Contracting in Ireland with a UK Limited Company – Guide to Irish Tax

Some of the most frequently asked questions we get from UK contractors who are interested in taking up a contract in Ireland and invoicing through their UK Limited Company are:

“What taxes do I pay if contracting in Ireland with a UK Limited Company?”

“When am I required to start paying Irish tax?”

Most people have an awareness of the 183 day rule, but this rule is also commonly misunderstood and leads contractors to incorrectly assume that if they are in Ireland for less than 183 days, they don’t have to think about the Irish tax system or pay Irish taxes.

Here’s our overview guide of how Irish taxes are applied for different contract lengths:

Less than 30 Days

If the contract is for less than 30 days, there is generally no requirement for the UK Limited Company or the contractor to pay Irish taxes. The long standing rule was that you also didn’t even need to inform Revenue of your presence in Ireland. In December 2016, they changed the wording of rule to rather unhelpfully state that you have to inform them if the work is “integral” or if you are replacing an employee – this put uncertainty over this rule as no definition or guidance provided for meaning of “integral”. However, if you feel that your work may fall under this criteria, you should register with Irish Revenue.

More than 30 Days but Less than 60 Days

The rules for contracts which are between 30 and 60 days, are almost identical to the rules for contracts of less than 30 days. There are some additional conditions to be met but the vast majority of contractors from EEA states would satisfy these conditions.

It’s worthwhile noting however the 60 day rule relates to multiple years, not just one! If you are in Ireland for more than 60 days over a number of years you will breach this rule and must register for payroll taxes from the start of the contract. As a result, it is our advice to avoid using the 60 day rule as it is difficult to forecast the future and easy to exceed 60 days over several years.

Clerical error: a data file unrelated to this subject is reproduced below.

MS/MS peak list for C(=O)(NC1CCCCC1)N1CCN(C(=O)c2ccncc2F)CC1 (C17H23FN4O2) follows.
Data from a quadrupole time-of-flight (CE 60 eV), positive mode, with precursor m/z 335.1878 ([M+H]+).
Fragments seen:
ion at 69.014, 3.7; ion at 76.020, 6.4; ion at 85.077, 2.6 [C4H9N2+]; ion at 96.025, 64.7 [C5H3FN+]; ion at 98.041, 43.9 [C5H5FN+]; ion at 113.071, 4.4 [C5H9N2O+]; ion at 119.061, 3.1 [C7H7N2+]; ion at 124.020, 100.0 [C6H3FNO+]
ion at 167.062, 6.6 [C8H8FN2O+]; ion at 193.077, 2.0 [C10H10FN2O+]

Our advice is therefore to make decisions on whether you will be in Ireland for more or less than 30 days.

More than 30 Days

If you contracting in Ireland for more than 30 days, your company must operate Irish payroll tax on your salary. You will need to:

    • Obtain an Irish PPS number (the Irish equivalent of a National Insurance number)
    • Register your company for Irish payroll taxes
    • Process monthly/weekly payroll on your earnings and pay payroll taxes to the Irish Revenue. It may be helpful to be aware that you are only required to pay Irish payroll tax on salary which relates to the work which you physically carry out whilst on on Irish soil. For example if you are working in Ireland 3 days a week and 2 days in the UK, only 3/5ths of your salary is subject to Irish payroll taxes.
    • Submit monthly and year end payroll tax returns
  • Deregister the company for Irish payroll taxes at the end of the contract


I don’t want to pay Irish taxes!

If you are intending to contract in Ireland for more than 30 days, you should register your company for Irish payroll taxes  operate Irish payroll tax on your salary.

An exemption for Irish payroll taxes procedure exists where individuals will not exceed 183 days in Ireland in a year. Unfortunately, the conditions however are so difficult to satisfy very few companies will be eligible for the exemption. For example, if your company invoices an Irish company for the services you provide, the exemption will not be granted.